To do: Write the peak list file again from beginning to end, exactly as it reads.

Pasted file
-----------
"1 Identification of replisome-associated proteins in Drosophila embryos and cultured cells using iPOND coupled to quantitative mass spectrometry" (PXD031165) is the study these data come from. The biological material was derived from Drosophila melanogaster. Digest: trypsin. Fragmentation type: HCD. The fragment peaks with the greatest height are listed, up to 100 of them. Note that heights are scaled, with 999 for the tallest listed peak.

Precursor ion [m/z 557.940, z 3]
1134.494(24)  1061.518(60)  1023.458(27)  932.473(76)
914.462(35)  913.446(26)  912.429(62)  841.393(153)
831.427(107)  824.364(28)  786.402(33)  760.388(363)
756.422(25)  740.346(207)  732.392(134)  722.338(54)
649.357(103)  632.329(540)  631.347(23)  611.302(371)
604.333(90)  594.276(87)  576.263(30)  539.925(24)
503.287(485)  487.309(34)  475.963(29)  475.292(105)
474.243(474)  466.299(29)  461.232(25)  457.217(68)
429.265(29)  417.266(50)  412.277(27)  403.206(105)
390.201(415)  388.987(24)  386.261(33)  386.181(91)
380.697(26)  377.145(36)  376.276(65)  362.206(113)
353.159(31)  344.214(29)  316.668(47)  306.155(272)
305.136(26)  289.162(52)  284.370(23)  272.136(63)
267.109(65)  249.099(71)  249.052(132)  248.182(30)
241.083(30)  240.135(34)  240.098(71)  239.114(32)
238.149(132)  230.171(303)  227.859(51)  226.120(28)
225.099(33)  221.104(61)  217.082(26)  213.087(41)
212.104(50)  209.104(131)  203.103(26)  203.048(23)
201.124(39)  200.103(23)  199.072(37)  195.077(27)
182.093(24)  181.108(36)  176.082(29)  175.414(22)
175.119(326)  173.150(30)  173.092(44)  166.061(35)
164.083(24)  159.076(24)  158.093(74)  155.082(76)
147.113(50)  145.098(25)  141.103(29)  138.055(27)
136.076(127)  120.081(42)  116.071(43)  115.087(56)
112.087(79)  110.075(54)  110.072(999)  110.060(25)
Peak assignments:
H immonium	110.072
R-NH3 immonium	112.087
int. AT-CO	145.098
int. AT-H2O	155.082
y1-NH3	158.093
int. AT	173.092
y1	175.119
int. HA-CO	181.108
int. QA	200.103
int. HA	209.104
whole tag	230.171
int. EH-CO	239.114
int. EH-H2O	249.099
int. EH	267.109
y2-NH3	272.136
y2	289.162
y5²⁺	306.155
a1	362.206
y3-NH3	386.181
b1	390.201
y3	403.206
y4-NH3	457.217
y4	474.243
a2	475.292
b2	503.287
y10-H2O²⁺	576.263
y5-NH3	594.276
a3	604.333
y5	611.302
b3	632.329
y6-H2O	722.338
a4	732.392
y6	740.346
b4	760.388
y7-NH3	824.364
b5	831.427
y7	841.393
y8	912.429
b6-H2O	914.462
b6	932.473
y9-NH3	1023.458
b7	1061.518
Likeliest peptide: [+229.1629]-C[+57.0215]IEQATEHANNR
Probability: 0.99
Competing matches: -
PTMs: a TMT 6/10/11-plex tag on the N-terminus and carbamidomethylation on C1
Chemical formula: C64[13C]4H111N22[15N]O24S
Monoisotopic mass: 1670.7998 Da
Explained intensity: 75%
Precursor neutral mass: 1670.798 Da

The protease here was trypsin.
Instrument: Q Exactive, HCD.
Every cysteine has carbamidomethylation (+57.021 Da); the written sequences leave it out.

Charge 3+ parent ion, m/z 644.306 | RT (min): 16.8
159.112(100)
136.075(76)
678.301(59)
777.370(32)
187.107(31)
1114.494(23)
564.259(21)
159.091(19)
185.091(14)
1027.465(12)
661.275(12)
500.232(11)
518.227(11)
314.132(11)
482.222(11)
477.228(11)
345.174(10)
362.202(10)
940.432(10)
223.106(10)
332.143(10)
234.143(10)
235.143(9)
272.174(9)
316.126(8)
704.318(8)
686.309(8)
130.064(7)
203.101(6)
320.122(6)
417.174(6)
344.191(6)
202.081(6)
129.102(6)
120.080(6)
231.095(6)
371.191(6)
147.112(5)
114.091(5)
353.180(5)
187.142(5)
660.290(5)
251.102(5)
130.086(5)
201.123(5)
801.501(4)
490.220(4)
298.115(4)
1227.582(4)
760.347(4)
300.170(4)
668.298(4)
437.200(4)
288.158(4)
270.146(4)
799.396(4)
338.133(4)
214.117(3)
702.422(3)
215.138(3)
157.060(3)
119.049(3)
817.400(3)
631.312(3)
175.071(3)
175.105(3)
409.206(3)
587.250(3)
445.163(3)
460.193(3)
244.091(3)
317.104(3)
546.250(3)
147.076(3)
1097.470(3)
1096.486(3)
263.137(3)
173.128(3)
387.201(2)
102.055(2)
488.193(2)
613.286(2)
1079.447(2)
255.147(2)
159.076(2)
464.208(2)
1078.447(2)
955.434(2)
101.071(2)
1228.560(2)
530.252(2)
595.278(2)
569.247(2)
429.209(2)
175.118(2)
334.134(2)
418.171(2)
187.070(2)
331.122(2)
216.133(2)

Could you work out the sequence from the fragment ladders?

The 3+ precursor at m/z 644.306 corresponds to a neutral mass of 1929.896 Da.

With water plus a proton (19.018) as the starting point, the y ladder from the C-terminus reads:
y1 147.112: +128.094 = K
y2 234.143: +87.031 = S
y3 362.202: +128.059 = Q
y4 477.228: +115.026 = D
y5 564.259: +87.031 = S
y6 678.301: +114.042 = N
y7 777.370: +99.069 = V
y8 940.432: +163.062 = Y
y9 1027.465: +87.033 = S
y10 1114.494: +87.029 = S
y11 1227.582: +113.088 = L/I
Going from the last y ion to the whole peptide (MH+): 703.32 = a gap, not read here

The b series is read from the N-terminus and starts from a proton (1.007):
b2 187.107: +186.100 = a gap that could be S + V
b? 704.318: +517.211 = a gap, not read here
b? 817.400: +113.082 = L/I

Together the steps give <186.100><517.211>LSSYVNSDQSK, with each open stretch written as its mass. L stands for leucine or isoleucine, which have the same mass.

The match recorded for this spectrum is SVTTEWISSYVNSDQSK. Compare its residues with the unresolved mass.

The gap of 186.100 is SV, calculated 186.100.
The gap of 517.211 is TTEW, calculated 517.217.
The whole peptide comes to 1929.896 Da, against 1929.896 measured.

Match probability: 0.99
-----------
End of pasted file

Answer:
"1 Identification of replisome-associated proteins in Drosophila embryos and cultured cells using iPOND coupled to quantitative mass spectrometry" (PXD031165) is the study these data come from. The biological material was derived from Drosophila melanogaster. Digest: trypsin. Fragmentation type: HCD. The fragment peaks with the greatest height are listed, up to 100 of them. Note that heights are scaled, with 999 for the tallest listed peak.

Precursor ion [m/z 557.940, z 3]
1134.494(24)  1061.518(60)  1023.458(27)  932.473(76)
914.462(35)  913.446(26)  912.429(62)  841.393(153)
831.427(107)  824.364(28)  786.402(33)  760.388(363)
756.422(25)  740.346(207)  732.392(134)  722.338(54)
649.357(103)  632.329(540)  631.347(23)  611.302(371)
604.333(90)  594.276(87)  576.263(30)  539.925(24)
503.287(485)  487.309(34)  475.963(29)  475.292(105)
474.243(474)  466.299(29)  461.232(25)  457.217(68)
429.265(29)  417.266(50)  412.277(27)  403.206(105)
390.201(415)  388.987(24)  386.261(33)  386.181(91)
380.697(26)  377.145(36)  376.276(65)  362.206(113)
353.159(31)  344.214(29)  316.668(47)  306.155(272)
305.136(26)  289.162(52)  284.370(23)  272.136(63)
267.109(65)  249.099(71)  249.052(132)  248.182(30)
241.083(30)  240.135(34)  240.098(71)  239.114(32)
238.149(132)  230.171(303)  227.859(51)  226.120(28)
225.099(33)  221.104(61)  217.082(26)  213.087(41)
212.104(50)  209.104(131)  203.103(26)  203.048(23)
201.124(39)  200.103(23)  199.072(37)  195.077(27)
182.093(24)  181.108(36)  176.082(29)  175.414(22)
175.119(326)  173.150(30)  173.092(44)  166.061(35)
164.083(24)  159.076(24)  158.093(74)  155.082(76)
147.113(50)  145.098(25)  141.103(29)  138.055(27)
136.076(127)  120.081(42)  116.071(43)  115.087(56)
112.087(79)  110.075(54)  110.072(999)  110.060(25)
Peak assignments:
H immonium	110.072
R-NH3 immonium	112.087
int. AT-CO	145.098
int. AT-H2O	155.082
y1-NH3	158.093
int. AT	173.092
y1	175.119
int. HA-CO	181.108
int. QA	200.103
int. HA	209.104
whole tag	230.171
int. EH-CO	239.114
int. EH-H2O	249.099
int. EH	267.109
y2-NH3	272.136
y2	289.162
y5²⁺	306.155
a1	362.206
y3-NH3	386.181
b1	390.201
y3	403.206
y4-NH3	457.217
y4	474.243
a2	475.292
b2	503.287
y10-H2O²⁺	576.263
y5-NH3	594.276
a3	604.333
y5	611.302
b3	632.329
y6-H2O	722.338
a4	732.392
y6	740.346
b4	760.388
y7-NH3	824.364
b5	831.427
y7	841.393
y8	912.429
b6-H2O	914.462
b6	932.473
y9-NH3	1023.458
b7	1061.518
Likeliest peptide: [+229.1629]-C[+57.0215]IEQATEHANNR
Probability: 0.99
Competing matches: -
PTMs: a TMT 6/10/11-plex tag on the N-terminus and carbamidomethylation on C1
Chemical formula: C64[13C]4H111N22[15N]O24S
Monoisotopic mass: 1670.7998 Da
Explained intensity: 75%
Precursor neutral mass: 1670.798 Da

The protease here was trypsin.
Instrument: Q Exactive, HCD.
Every cysteine has carbamidomethylation (+57.021 Da); the written sequences leave it out.

Charge 3+ parent ion, m/z 644.306 | RT (min): 16.8
159.112(100)
136.075(76)
678.301(59)
777.370(32)
187.107(31)
1114.494(23)
564.259(21)
159.091(19)
185.091(14)
1027.465(12)
661.275(12)
500.232(11)
518.227(11)
314.132(11)
482.222(11)
477.228(11)
345.174(10)
362.202(10)
940.432(10)
223.106(10)
332.143(10)
234.143(10)
235.143(9)
272.174(9)
316.126(8)
704.318(8)
686.309(8)
130.064(7)
203.101(6)
320.122(6)
417.174(6)
344.191(6)
202.081(6)
129.102(6)
120.080(6)
231.095(6)
371.191(6)
147.112(5)
114.091(5)
353.180(5)
187.142(5)
660.290(5)
251.102(5)
130.086(5)
201.123(5)
801.501(4)
490.220(4)
298.115(4)
1227.582(4)
760.347(4)
300.170(4)
668.298(4)
437.200(4)
288.158(4)
270.146(4)
799.396(4)
338.133(4)
214.117(3)
702.422(3)
215.138(3)
157.060(3)
119.049(3)
817.400(3)
631.312(3)
175.071(3)
175.105(3)
409.206(3)
587.250(3)
445.163(3)
460.193(3)
244.091(3)
317.104(3)
546.250(3)
147.076(3)
1097.470(3)
1096.486(3)
263.137(3)
173.128(3)
387.201(2)
102.055(2)
488.193(2)
613.286(2)
1079.447(2)
255.147(2)
159.076(2)
464.208(2)
1078.447(2)
955.434(2)
101.071(2)
1228.560(2)
530.252(2)
595.278(2)
569.247(2)
429.209(2)
175.118(2)
334.134(2)
418.171(2)
187.070(2)
331.122(2)
216.133(2)

Could you work out the sequence from the fragment ladders?

The 3+ precursor at m/z 644.306 corresponds to a neutral mass of 1929.896 Da.

With water plus a proton (19.018) as the starting point, the y ladder from the C-terminus reads:
y1 147.112: +128.094 = K
y2 234.143: +87.031 = S
y3 362.202: +128.059 = Q
y4 477.228: +115.026 = D
y5 564.259: +87.031 = S
y6 678.301: +114.042 = N
y7 777.370: +99.069 = V
y8 940.432: +163.062 = Y
y9 1027.465: +87.033 = S
y10 1114.494: +87.029 = S
y11 1227.582: +113.088 = L/I
Going from the last y ion to the whole peptide (MH+): 703.32 = a gap, not read here

The b series is read from the N-terminus and starts from a proton (1.007):
b2 187.107: +186.100 = a gap that could be S + V
b? 704.318: +517.211 = a gap, not read here
b? 817.400: +113.082 = L/I

Together the steps give <186.100><517.211>LSSYVNSDQSK, with each open stretch written as its mass. L stands for leucine or isoleucine, which have the same mass.

The match recorded for this spectrum is SVTTEWISSYVNSDQSK. Compare its residues with the unresolved mass.

The gap of 186.100 is SV, calculated 186.100.
The gap of 517.211 is TTEW, calculated 517.217.
The whole peptide comes to 1929.896 Da, against 1929.896 measured.

Match probability: 0.99